cat in carrier


When you are choosing a new car to transport you from A to B, you will consider factors like comfort, price, safety, choosing a cat carrier should be no different. With so many varieties of cat carriers on the market, from soft cardboard carriers to pricier hard-shelled models, choosing the right one can be a challenge. But choosing the right carrier for your feline will depend on a number of factors.


As soon as I get the carrier out of the attic, my cat is nowhere to be found. The morning of the vet’s appointment is spent searching high and low, in every nook and cranny to find the elusive feline. Once we find him, the battle to get him into the carrier begins. He fights against it every time. For this reason, I opted for a carrier with multiple entrances. I can try and lure him in with food in a side door or lift him in the top of the carrier when that inevitably fails.

How comfortable is your cat once they are in the carrier? Are they likely to frantically scratch? If so maybe they would be better suited to a firmer carrier which will hold up longer under intense scratching. It is also worth considering how easily the carrier can be cleaned, especially if you have not taken your cat in a car before. The first time my cat sat in the passenger seat of my car, we quickly learnt that he suffered from car sickness and had to clean the whole carrier on our return home.


Your carrier should be large enough for your cat to stand up, turn around and stretch out in. They enjoy long car journeys about as much as we do and need the opportunity to stretch their legs regularly. If you are planning on making regular long journeys with your cat, you will also need enough space to fit a food and water bowl. A carrier of around twice the size of your cat should be big enough.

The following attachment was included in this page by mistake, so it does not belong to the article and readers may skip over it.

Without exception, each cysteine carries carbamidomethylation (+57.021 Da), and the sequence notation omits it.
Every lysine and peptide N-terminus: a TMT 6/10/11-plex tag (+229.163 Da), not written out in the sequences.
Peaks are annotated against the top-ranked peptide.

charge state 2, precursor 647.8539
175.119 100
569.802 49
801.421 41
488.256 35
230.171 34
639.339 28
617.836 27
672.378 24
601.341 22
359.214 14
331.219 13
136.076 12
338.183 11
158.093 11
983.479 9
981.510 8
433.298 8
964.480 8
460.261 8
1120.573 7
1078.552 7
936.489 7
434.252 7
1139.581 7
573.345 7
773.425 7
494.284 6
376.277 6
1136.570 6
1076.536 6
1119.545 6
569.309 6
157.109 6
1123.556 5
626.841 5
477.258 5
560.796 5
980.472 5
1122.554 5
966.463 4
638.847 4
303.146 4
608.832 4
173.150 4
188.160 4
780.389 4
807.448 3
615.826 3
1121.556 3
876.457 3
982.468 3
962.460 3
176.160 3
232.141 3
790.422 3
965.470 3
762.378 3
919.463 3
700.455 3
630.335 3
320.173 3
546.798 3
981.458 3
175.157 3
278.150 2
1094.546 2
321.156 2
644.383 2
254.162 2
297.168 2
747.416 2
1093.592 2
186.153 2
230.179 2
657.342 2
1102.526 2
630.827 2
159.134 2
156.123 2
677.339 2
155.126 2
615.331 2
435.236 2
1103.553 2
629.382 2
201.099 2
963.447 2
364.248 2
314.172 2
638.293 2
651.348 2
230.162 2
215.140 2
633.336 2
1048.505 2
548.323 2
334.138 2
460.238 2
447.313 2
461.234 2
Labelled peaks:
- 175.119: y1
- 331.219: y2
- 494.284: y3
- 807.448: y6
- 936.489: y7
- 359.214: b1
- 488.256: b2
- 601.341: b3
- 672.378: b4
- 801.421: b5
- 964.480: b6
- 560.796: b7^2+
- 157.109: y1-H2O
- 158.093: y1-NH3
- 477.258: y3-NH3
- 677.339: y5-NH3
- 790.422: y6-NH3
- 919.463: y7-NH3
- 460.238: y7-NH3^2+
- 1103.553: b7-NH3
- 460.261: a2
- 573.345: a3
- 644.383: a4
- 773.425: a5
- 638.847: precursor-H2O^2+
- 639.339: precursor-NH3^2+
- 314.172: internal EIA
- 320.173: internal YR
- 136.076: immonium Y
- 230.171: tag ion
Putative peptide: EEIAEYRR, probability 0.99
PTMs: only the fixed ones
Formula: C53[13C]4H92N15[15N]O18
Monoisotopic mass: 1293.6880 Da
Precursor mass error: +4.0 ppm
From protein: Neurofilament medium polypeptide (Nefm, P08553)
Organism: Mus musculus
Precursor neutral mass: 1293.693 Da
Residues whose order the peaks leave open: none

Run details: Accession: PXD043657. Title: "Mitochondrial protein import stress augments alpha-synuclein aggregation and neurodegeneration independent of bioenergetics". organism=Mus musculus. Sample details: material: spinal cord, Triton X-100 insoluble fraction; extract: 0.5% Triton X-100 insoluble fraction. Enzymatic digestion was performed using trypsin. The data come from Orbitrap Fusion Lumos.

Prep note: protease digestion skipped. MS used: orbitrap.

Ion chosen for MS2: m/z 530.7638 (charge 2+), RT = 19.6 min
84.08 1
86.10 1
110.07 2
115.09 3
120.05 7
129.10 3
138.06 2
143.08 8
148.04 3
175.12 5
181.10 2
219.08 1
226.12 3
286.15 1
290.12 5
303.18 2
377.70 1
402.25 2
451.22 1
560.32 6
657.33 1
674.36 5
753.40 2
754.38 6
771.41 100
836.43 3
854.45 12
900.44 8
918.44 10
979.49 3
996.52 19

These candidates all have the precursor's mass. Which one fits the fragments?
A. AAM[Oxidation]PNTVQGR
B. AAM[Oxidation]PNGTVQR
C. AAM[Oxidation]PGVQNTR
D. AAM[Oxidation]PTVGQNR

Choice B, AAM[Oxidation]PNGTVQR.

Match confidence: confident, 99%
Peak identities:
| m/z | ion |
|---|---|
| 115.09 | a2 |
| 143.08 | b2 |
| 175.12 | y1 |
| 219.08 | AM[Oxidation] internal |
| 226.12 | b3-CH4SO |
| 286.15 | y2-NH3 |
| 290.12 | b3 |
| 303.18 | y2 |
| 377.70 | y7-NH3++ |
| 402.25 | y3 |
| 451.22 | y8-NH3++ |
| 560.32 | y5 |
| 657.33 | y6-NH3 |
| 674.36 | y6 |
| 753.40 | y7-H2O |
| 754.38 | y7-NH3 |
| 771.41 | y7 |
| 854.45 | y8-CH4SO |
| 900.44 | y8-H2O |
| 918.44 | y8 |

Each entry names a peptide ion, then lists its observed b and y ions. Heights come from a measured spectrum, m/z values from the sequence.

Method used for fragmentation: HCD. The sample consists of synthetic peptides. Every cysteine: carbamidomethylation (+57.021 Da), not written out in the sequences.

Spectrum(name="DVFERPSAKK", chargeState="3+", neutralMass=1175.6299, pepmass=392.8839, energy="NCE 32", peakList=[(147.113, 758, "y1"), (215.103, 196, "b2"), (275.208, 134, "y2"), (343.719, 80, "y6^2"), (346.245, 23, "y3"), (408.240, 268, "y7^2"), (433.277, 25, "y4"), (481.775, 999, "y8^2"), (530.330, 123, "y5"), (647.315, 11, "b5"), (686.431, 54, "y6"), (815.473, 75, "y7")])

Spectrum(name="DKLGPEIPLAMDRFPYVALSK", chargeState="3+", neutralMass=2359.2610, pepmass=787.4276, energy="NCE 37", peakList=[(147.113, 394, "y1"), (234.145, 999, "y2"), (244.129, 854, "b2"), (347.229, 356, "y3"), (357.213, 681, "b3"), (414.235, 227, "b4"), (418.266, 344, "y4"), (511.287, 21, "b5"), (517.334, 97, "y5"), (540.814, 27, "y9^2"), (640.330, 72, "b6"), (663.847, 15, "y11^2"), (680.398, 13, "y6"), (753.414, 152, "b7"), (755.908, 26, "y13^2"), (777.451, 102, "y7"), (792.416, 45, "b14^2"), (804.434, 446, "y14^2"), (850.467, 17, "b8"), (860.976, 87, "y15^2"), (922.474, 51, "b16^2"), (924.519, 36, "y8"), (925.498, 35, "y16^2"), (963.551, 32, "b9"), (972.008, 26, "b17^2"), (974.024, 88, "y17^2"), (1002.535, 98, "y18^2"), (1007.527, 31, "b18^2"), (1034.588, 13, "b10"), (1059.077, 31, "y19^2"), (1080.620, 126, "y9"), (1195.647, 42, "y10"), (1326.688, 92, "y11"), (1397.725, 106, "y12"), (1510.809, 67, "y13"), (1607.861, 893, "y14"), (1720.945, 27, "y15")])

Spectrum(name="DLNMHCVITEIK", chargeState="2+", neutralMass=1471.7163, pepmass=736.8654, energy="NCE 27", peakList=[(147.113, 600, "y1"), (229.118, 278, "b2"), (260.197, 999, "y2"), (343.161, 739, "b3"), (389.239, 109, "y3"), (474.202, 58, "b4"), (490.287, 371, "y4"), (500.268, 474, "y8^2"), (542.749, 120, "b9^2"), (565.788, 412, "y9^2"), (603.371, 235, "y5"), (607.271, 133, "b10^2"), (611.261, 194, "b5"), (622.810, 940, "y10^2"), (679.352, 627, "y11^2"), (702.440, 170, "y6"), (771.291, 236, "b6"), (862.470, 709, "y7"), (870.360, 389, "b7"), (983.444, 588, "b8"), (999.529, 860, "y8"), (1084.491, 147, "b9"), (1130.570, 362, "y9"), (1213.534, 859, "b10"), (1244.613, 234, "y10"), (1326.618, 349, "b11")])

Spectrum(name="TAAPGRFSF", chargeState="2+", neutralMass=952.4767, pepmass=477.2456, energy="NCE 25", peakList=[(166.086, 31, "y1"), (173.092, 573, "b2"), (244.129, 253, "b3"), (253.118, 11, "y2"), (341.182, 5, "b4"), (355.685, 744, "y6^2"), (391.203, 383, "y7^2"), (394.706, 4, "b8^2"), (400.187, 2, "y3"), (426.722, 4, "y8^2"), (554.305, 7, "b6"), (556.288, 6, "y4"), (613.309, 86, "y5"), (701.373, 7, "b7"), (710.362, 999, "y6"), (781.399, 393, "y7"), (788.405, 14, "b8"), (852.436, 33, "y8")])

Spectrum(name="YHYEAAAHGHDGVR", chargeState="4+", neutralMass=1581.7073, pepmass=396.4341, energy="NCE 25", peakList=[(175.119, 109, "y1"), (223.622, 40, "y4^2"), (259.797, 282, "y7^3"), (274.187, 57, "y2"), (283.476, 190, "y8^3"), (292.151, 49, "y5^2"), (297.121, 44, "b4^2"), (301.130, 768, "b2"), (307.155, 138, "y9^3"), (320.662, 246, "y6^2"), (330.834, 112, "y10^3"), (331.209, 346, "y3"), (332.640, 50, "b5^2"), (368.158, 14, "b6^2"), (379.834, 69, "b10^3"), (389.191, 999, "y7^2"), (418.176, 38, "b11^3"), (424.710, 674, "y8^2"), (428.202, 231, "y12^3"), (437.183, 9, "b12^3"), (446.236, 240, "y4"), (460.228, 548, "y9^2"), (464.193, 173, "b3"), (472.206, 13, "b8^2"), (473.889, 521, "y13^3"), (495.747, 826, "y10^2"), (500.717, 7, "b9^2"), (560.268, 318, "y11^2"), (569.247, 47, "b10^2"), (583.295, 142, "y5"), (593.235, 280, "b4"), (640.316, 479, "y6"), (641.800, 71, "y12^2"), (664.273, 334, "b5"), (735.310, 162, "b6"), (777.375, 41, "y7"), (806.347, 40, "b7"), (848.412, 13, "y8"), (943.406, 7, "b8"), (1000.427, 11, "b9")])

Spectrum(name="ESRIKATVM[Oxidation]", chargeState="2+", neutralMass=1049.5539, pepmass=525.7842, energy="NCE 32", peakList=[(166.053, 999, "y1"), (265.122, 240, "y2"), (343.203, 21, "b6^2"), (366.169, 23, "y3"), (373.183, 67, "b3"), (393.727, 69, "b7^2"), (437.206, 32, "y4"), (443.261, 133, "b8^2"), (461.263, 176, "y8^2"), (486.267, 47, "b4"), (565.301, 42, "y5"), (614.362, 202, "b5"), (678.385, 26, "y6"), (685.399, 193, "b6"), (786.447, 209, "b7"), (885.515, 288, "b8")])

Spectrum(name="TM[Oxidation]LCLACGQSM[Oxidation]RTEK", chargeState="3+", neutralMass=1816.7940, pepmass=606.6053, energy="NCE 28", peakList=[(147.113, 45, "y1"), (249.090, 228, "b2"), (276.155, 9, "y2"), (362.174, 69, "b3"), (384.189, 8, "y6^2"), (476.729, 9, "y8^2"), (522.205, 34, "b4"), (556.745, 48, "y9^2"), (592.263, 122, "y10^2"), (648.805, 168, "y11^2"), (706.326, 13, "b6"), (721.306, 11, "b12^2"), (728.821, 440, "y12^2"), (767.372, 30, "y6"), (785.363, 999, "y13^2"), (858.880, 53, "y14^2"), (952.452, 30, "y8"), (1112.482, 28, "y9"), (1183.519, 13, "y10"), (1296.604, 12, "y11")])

Other than providing your cat with enough space, you also want to make sure they are comfortable. Make sure the carrier is well ventilated but can be easily covered by a blanket or a towel when you need to.

My personal rule is that I always get a carrier which can be opened from the top. Cats feel more secure when they can put their back against a wall, so they can’t get ambushed from behind. With a carrier that can open from the top, the vet can inspect the cat by simply opening the top of the carrier. In some cases, my vet hasn’t had to remove my cat from the carrier at all. This makes the whole process go much more smoothly and involves minimal stress on the cat itself.

Whichever carrier you go for, be sure to put a towel or paper down. This stops the cat sliding around the carrier when the car goes around tight corners, but we also learnt after carsickness-gate, that a towel makes it much easier to clean up any mess in the carrier.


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Paul K

Paul K has indirectly had a lot to do with different cat breeds and their behaviours. He loves them to death and is sharing his experience.